As a naturopathic doctor, much of my day is spent discussing food. Over the years, first studying and then in practice, I have seen a heightened sense of awareness emerge around food. What I’ve seen, and have experienced within myself, verges on obsession. Questions abound around whether raw kale is healthy or toxic, how harmful it is to have ‘cheat’ days, whether carrots are too high on the glycemic index, and if all fruit needs to be abandoned to kill candida. Questions questioning questions.
Obsession becomes our new fuel.
We choose rules over nourishment; ‘fight or flight’ over ‘rest and digest’. Even worse, we may extend these rules beyond ourselves, shaming those around us who make choices that differ from our own.
While I enthusiastically encourage an understanding of the benefits of various foods, how it is grown, and where it comes from, this latest trend is worrisome. When we create strict rules around food, we disconnect from our intuitive ability to recognize how food makes us feel. And this is dangerous.
I have fluctuated over the years between severely restricting my diet (and becoming a shell of my former self) to following whatever trend diet was being sold on the cover of women’s magazines. Paleo, ketogenic, Atkins, vegan, vegan before 6, etc, etc. I’ve done it all. Within each plan there were rules that determined how much self-loathing I should carry around with me each day. Each meal became an opportunity for judgment – I was inadequate if I couldn’t follow the rules; I was disciplined and of value if I could limit my diet.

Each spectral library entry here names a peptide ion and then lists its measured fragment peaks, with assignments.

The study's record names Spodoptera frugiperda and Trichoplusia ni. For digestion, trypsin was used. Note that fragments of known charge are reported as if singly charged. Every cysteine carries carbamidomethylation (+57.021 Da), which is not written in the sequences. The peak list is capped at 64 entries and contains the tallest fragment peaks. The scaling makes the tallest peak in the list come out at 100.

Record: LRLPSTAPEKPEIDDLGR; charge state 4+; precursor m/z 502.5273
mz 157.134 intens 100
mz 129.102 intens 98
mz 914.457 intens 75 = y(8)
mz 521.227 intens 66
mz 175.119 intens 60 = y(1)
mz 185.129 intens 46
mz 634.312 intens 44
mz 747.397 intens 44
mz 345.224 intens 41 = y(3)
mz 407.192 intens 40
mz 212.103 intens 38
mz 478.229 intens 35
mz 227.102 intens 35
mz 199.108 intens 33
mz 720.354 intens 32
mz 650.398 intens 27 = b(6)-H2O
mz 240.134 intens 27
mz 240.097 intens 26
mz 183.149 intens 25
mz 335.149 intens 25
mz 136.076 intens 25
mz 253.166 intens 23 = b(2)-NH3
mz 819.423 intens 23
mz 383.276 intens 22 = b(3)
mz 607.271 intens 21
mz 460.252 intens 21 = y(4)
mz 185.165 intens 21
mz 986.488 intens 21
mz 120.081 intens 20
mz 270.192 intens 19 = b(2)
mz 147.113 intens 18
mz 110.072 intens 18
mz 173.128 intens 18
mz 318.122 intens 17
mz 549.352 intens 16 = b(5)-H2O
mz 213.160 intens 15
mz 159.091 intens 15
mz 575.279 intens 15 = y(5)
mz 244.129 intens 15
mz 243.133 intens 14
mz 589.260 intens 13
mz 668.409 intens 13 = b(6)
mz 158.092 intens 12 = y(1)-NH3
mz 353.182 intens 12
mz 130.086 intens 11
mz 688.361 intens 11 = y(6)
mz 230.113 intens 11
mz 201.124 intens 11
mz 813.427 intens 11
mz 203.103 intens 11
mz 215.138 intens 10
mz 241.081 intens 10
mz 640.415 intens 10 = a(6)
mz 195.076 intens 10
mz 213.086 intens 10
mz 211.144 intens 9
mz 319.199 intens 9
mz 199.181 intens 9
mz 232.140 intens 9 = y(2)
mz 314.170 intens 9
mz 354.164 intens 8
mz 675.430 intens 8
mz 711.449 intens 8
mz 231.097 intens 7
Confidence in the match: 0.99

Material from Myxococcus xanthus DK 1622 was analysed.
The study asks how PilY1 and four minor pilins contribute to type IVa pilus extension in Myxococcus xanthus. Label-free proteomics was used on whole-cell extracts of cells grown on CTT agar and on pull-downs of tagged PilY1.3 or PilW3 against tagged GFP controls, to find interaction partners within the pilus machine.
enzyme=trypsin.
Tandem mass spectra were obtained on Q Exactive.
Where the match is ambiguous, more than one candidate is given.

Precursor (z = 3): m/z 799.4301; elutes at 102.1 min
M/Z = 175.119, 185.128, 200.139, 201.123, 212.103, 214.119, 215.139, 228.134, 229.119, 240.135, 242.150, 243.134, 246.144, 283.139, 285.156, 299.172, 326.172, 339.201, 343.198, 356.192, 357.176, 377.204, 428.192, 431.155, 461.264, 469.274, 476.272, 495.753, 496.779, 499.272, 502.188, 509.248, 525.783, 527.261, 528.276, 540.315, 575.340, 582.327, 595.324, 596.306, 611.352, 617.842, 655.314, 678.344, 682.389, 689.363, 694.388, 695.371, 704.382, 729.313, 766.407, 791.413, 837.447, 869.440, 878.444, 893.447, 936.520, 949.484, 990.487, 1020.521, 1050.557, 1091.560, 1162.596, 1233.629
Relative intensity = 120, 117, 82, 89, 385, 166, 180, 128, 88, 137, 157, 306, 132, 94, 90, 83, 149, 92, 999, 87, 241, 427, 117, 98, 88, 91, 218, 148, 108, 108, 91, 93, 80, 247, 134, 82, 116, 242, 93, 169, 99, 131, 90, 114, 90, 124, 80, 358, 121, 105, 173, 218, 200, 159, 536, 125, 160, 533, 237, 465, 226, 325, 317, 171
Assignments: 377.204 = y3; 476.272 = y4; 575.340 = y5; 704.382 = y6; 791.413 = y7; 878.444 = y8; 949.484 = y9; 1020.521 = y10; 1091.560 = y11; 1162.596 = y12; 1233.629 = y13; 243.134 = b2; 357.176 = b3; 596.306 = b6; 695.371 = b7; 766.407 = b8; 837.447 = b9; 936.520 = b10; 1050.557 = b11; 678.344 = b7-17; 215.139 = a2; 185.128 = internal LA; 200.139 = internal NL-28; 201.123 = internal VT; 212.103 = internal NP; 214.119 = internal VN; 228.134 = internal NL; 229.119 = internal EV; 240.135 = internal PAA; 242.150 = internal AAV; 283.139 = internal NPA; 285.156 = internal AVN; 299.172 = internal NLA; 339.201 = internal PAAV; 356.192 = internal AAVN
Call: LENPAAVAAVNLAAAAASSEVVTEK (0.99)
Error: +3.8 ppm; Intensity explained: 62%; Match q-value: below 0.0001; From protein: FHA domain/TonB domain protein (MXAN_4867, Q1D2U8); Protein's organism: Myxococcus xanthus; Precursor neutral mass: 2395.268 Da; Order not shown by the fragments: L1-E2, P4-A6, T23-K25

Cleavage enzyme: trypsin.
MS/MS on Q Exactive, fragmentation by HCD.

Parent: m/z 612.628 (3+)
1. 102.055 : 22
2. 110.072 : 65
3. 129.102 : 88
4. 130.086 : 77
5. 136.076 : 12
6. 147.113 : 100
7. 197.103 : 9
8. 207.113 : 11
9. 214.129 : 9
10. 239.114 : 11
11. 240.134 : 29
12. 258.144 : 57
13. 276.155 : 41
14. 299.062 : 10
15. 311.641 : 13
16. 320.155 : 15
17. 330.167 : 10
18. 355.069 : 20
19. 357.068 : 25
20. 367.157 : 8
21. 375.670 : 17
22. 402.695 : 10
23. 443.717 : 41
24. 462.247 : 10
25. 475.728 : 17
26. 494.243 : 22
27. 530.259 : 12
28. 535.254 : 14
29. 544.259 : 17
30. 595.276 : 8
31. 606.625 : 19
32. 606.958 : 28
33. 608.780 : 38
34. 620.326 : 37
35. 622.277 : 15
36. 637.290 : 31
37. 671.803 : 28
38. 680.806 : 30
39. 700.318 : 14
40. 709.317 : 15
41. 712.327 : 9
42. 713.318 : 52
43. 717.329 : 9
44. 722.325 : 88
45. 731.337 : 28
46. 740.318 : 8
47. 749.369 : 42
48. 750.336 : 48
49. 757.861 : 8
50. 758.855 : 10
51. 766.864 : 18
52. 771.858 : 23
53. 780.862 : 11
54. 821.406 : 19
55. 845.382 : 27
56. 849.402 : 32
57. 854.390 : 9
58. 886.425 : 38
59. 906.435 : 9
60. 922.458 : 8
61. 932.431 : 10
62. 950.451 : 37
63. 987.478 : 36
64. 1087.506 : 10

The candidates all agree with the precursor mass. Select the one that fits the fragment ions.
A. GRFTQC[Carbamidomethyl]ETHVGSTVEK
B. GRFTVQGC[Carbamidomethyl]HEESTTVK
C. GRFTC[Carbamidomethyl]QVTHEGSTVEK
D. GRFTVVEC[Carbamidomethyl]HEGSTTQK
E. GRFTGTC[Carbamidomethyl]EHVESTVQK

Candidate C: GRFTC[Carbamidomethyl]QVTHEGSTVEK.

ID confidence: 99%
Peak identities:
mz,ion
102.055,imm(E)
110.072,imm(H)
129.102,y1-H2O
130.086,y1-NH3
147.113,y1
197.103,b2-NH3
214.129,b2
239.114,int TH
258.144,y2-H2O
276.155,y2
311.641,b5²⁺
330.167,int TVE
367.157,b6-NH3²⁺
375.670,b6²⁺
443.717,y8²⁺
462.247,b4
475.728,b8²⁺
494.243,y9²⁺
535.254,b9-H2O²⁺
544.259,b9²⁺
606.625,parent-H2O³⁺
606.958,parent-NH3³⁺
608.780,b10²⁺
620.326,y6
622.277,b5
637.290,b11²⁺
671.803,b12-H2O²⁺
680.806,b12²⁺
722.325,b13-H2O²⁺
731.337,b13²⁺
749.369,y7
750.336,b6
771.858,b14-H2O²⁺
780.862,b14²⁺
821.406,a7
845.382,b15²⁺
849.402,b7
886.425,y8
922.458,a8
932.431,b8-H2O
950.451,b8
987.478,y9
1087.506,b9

Ultimately, each experience ended the same way – I was a failure for being unable to sustain a strict way of eating for the rest of my life. By determining my self worth through an external measure, I had given it away. It existed ‘out there’, instead of deep in here, in the place within us that knows truly we are good enough just as we are.
This place of deep knowing always wants what is nourishing for me.
Now, this is the place I check in with before I eat.
Sometimes it shouts ‘give me greens!’ and I long for a salad. Other days I ache for warm, soothing foods. Beautifully, it always changes – based on the weather, how much I’ve moved, whether I’m feeling under the weather, and where I am in the world. Wonderfully, this voice is always true and isn’t swayed by a magazine promising me a diet to quickly lose 5lbs. This voice cares not for ambiguous research that does not take into account individual differences. And if I listen really closely, she knows exactly what I need, beyond the influence of marketing, media, and shame.
Naturally, at times this voice gets crowded out and I find myself eating something that doesn’t feel that good. Or felt really, really good and yet horrible after (we’ve all been there). This used to be an opportunity for meltdown, a reinforcing sign that ‘yes, I am a failure’ (I knew it!). Now, it’s just a meal. It’s just one meal in a sea of thousands of meals that I will move on from and forget. It doesn’t influence how I feel about any future meals or myself.
I am not shameful because I ate a burger just like I am not a vegan simply because I drank a greens juice.
Fuck labels, eat food.
When we create strict rules around food, we disconnect from our intuition Click To Tweet Fuck labels, eat food Click To Tweet